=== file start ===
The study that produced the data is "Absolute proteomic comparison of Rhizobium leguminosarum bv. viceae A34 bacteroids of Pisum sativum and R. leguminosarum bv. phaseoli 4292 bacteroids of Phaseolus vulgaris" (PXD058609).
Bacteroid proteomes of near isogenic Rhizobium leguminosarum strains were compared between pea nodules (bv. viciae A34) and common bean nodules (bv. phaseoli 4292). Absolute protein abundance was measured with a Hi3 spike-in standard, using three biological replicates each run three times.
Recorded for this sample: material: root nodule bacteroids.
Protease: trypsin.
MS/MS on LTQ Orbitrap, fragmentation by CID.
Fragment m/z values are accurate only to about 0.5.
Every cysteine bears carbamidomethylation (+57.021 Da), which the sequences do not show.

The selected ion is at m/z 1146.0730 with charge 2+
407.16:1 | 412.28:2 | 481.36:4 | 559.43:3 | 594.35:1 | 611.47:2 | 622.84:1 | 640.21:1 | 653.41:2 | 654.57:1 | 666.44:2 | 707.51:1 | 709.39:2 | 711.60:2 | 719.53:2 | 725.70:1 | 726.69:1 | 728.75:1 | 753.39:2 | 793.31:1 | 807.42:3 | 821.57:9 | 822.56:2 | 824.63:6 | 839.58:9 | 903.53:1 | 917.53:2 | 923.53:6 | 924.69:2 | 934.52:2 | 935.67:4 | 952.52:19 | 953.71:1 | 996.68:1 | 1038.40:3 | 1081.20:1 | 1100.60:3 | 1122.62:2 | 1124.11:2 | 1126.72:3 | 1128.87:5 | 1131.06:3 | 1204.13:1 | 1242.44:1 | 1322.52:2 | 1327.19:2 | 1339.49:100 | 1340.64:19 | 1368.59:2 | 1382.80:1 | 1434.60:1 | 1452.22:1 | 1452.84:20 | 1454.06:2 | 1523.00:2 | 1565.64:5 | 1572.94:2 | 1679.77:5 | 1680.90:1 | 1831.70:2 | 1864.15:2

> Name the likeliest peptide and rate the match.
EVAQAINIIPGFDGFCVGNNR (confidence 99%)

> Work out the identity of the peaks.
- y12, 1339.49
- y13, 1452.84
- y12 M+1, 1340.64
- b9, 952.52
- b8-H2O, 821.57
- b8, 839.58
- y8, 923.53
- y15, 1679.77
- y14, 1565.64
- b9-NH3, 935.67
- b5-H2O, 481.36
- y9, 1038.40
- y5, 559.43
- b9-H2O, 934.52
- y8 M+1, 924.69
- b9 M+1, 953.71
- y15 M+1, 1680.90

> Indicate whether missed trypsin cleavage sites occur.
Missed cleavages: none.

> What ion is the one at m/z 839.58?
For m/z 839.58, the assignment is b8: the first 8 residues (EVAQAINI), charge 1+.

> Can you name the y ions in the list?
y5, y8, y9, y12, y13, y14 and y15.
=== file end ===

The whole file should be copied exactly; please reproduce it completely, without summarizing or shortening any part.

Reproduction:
The study that produced the data is "Absolute proteomic comparison of Rhizobium leguminosarum bv. viceae A34 bacteroids of Pisum sativum and R. leguminosarum bv. phaseoli 4292 bacteroids of Phaseolus vulgaris" (PXD058609).
Bacteroid proteomes of near isogenic Rhizobium leguminosarum strains were compared between pea nodules (bv. viciae A34) and common bean nodules (bv. phaseoli 4292). Absolute protein abundance was measured with a Hi3 spike-in standard, using three biological replicates each run three times.
Recorded for this sample: material: root nodule bacteroids.
Protease: trypsin.
MS/MS on LTQ Orbitrap, fragmentation by CID.
Fragment m/z values are accurate only to about 0.5.
Every cysteine bears carbamidomethylation (+57.021 Da), which the sequences do not show.

The selected ion is at m/z 1146.0730 with charge 2+
407.16:1 | 412.28:2 | 481.36:4 | 559.43:3 | 594.35:1 | 611.47:2 | 622.84:1 | 640.21:1 | 653.41:2 | 654.57:1 | 666.44:2 | 707.51:1 | 709.39:2 | 711.60:2 | 719.53:2 | 725.70:1 | 726.69:1 | 728.75:1 | 753.39:2 | 793.31:1 | 807.42:3 | 821.57:9 | 822.56:2 | 824.63:6 | 839.58:9 | 903.53:1 | 917.53:2 | 923.53:6 | 924.69:2 | 934.52:2 | 935.67:4 | 952.52:19 | 953.71:1 | 996.68:1 | 1038.40:3 | 1081.20:1 | 1100.60:3 | 1122.62:2 | 1124.11:2 | 1126.72:3 | 1128.87:5 | 1131.06:3 | 1204.13:1 | 1242.44:1 | 1322.52:2 | 1327.19:2 | 1339.49:100 | 1340.64:19 | 1368.59:2 | 1382.80:1 | 1434.60:1 | 1452.22:1 | 1452.84:20 | 1454.06:2 | 1523.00:2 | 1565.64:5 | 1572.94:2 | 1679.77:5 | 1680.90:1 | 1831.70:2 | 1864.15:2

> Name the likeliest peptide and rate the match.
EVAQAINIIPGFDGFCVGNNR (confidence 99%)

> Work out the identity of the peaks.
- y12, 1339.49
- y13, 1452.84
- y12 M+1, 1340.64
- b9, 952.52
- b8-H2O, 821.57
- b8, 839.58
- y8, 923.53
- y15, 1679.77
- y14, 1565.64
- b9-NH3, 935.67
- b5-H2O, 481.36
- y9, 1038.40
- y5, 559.43
- b9-H2O, 934.52
- y8 M+1, 924.69
- b9 M+1, 953.71
- y15 M+1, 1680.90

> Indicate whether missed trypsin cleavage sites occur.
Missed cleavages: none.

> What ion is the one at m/z 839.58?
For m/z 839.58, the assignment is b8: the first 8 residues (EVAQAINI), charge 1+.

> Can you name the y ions in the list?
y5, y8, y9, y12, y13, y14 and y15.